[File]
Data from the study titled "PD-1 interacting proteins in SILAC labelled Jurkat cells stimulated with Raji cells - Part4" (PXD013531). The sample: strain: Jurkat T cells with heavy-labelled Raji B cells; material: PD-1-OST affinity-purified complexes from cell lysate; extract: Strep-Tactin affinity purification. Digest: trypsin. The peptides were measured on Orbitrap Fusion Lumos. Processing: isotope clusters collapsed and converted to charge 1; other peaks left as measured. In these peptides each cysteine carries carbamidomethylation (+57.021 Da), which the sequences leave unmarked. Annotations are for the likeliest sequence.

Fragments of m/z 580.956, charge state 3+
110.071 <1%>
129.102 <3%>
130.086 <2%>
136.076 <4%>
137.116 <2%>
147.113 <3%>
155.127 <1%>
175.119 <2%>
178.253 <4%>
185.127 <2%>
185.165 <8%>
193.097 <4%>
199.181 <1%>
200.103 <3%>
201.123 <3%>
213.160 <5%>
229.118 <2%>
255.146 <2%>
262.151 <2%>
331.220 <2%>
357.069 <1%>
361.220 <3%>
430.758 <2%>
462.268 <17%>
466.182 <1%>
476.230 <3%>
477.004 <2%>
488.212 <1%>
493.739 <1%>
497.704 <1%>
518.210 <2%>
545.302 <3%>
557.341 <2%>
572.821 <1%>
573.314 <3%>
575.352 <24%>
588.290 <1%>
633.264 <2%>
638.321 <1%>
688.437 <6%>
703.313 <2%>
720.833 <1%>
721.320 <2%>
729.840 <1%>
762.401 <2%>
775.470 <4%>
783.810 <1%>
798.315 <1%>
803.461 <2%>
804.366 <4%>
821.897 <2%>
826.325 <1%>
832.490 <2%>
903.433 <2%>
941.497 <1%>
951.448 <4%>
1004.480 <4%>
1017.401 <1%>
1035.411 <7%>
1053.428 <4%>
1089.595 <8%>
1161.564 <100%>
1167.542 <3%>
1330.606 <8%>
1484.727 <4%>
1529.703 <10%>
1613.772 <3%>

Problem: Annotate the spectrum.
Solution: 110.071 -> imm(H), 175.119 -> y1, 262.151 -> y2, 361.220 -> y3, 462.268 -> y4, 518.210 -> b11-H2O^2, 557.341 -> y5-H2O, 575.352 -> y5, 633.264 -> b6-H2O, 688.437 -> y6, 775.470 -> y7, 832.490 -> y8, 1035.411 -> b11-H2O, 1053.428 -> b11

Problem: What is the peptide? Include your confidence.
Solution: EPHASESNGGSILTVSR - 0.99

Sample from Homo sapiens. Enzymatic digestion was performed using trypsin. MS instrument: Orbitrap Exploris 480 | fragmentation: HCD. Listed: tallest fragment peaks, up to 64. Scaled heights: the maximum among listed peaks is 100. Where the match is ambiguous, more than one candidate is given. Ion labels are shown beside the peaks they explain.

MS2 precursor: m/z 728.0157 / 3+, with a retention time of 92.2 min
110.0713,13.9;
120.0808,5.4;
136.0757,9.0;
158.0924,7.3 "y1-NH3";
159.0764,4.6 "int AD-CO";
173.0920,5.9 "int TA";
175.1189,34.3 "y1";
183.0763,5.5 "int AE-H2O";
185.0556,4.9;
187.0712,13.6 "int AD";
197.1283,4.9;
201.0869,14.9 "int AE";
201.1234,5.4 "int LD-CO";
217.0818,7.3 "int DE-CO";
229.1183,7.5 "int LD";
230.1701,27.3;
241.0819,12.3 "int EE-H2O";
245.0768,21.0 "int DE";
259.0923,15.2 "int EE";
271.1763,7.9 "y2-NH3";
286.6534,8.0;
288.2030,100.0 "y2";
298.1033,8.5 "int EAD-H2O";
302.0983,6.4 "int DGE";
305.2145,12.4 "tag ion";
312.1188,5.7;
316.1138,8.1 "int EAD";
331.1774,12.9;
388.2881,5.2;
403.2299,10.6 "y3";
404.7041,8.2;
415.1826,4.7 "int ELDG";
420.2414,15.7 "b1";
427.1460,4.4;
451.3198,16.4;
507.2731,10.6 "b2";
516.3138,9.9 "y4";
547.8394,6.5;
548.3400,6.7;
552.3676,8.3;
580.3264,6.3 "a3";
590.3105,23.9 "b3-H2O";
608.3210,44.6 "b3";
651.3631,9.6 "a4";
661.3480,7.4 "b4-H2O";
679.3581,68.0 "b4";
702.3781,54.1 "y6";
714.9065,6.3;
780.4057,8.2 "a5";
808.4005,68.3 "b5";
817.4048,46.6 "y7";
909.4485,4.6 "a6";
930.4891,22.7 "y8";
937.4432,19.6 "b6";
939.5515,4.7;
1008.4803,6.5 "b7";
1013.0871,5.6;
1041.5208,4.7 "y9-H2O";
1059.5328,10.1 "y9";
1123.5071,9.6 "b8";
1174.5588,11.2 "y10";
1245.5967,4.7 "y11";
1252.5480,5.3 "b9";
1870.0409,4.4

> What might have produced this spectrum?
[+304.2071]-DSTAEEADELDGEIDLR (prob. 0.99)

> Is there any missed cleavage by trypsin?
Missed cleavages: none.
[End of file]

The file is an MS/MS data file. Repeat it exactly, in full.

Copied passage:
Data from the study titled "PD-1 interacting proteins in SILAC labelled Jurkat cells stimulated with Raji cells - Part4" (PXD013531). The sample: strain: Jurkat T cells with heavy-labelled Raji B cells; material: PD-1-OST affinity-purified complexes from cell lysate; extract: Strep-Tactin affinity purification. Digest: trypsin. The peptides were measured on Orbitrap Fusion Lumos. Processing: isotope clusters collapsed and converted to charge 1; other peaks left as measured. In these peptides each cysteine carries carbamidomethylation (+57.021 Da), which the sequences leave unmarked. Annotations are for the likeliest sequence.

Fragments of m/z 580.956, charge state 3+
110.071 <1%>
129.102 <3%>
130.086 <2%>
136.076 <4%>
137.116 <2%>
147.113 <3%>
155.127 <1%>
175.119 <2%>
178.253 <4%>
185.127 <2%>
185.165 <8%>
193.097 <4%>
199.181 <1%>
200.103 <3%>
201.123 <3%>
213.160 <5%>
229.118 <2%>
255.146 <2%>
262.151 <2%>
331.220 <2%>
357.069 <1%>
361.220 <3%>
430.758 <2%>
462.268 <17%>
466.182 <1%>
476.230 <3%>
477.004 <2%>
488.212 <1%>
493.739 <1%>
497.704 <1%>
518.210 <2%>
545.302 <3%>
557.341 <2%>
572.821 <1%>
573.314 <3%>
575.352 <24%>
588.290 <1%>
633.264 <2%>
638.321 <1%>
688.437 <6%>
703.313 <2%>
720.833 <1%>
721.320 <2%>
729.840 <1%>
762.401 <2%>
775.470 <4%>
783.810 <1%>
798.315 <1%>
803.461 <2%>
804.366 <4%>
821.897 <2%>
826.325 <1%>
832.490 <2%>
903.433 <2%>
941.497 <1%>
951.448 <4%>
1004.480 <4%>
1017.401 <1%>
1035.411 <7%>
1053.428 <4%>
1089.595 <8%>
1161.564 <100%>
1167.542 <3%>
1330.606 <8%>
1484.727 <4%>
1529.703 <10%>
1613.772 <3%>

Problem: Annotate the spectrum.
Solution: 110.071 -> imm(H), 175.119 -> y1, 262.151 -> y2, 361.220 -> y3, 462.268 -> y4, 518.210 -> b11-H2O^2, 557.341 -> y5-H2O, 575.352 -> y5, 633.264 -> b6-H2O, 688.437 -> y6, 775.470 -> y7, 832.490 -> y8, 1035.411 -> b11-H2O, 1053.428 -> b11

Problem: What is the peptide? Include your confidence.
Solution: EPHASESNGGSILTVSR - 0.99

Sample from Homo sapiens. Enzymatic digestion was performed using trypsin. MS instrument: Orbitrap Exploris 480 | fragmentation: HCD. Listed: tallest fragment peaks, up to 64. Scaled heights: the maximum among listed peaks is 100. Where the match is ambiguous, more than one candidate is given. Ion labels are shown beside the peaks they explain.

MS2 precursor: m/z 728.0157 / 3+, with a retention time of 92.2 min
110.0713,13.9;
120.0808,5.4;
136.0757,9.0;
158.0924,7.3 "y1-NH3";
159.0764,4.6 "int AD-CO";
173.0920,5.9 "int TA";
175.1189,34.3 "y1";
183.0763,5.5 "int AE-H2O";
185.0556,4.9;
187.0712,13.6 "int AD";
197.1283,4.9;
201.0869,14.9 "int AE";
201.1234,5.4 "int LD-CO";
217.0818,7.3 "int DE-CO";
229.1183,7.5 "int LD";
230.1701,27.3;
241.0819,12.3 "int EE-H2O";
245.0768,21.0 "int DE";
259.0923,15.2 "int EE";
271.1763,7.9 "y2-NH3";
286.6534,8.0;
288.2030,100.0 "y2";
298.1033,8.5 "int EAD-H2O";
302.0983,6.4 "int DGE";
305.2145,12.4 "tag ion";
312.1188,5.7;
316.1138,8.1 "int EAD";
331.1774,12.9;
388.2881,5.2;
403.2299,10.6 "y3";
404.7041,8.2;
415.1826,4.7 "int ELDG";
420.2414,15.7 "b1";
427.1460,4.4;
451.3198,16.4;
507.2731,10.6 "b2";
516.3138,9.9 "y4";
547.8394,6.5;
548.3400,6.7;
552.3676,8.3;
580.3264,6.3 "a3";
590.3105,23.9 "b3-H2O";
608.3210,44.6 "b3";
651.3631,9.6 "a4";
661.3480,7.4 "b4-H2O";
679.3581,68.0 "b4";
702.3781,54.1 "y6";
714.9065,6.3;
780.4057,8.2 "a5";
808.4005,68.3 "b5";
817.4048,46.6 "y7";
909.4485,4.6 "a6";
930.4891,22.7 "y8";
937.4432,19.6 "b6";
939.5515,4.7;
1008.4803,6.5 "b7";
1013.0871,5.6;
1041.5208,4.7 "y9-H2O";
1059.5328,10.1 "y9";
1123.5071,9.6 "b8";
1174.5588,11.2 "y10";
1245.5967,4.7 "y11";
1252.5480,5.3 "b9";
1870.0409,4.4

> What might have produced this spectrum?
[+304.2071]-DSTAEEADELDGEIDLR (prob. 0.99)

> Is there any missed cleavage by trypsin?
Missed cleavages: none.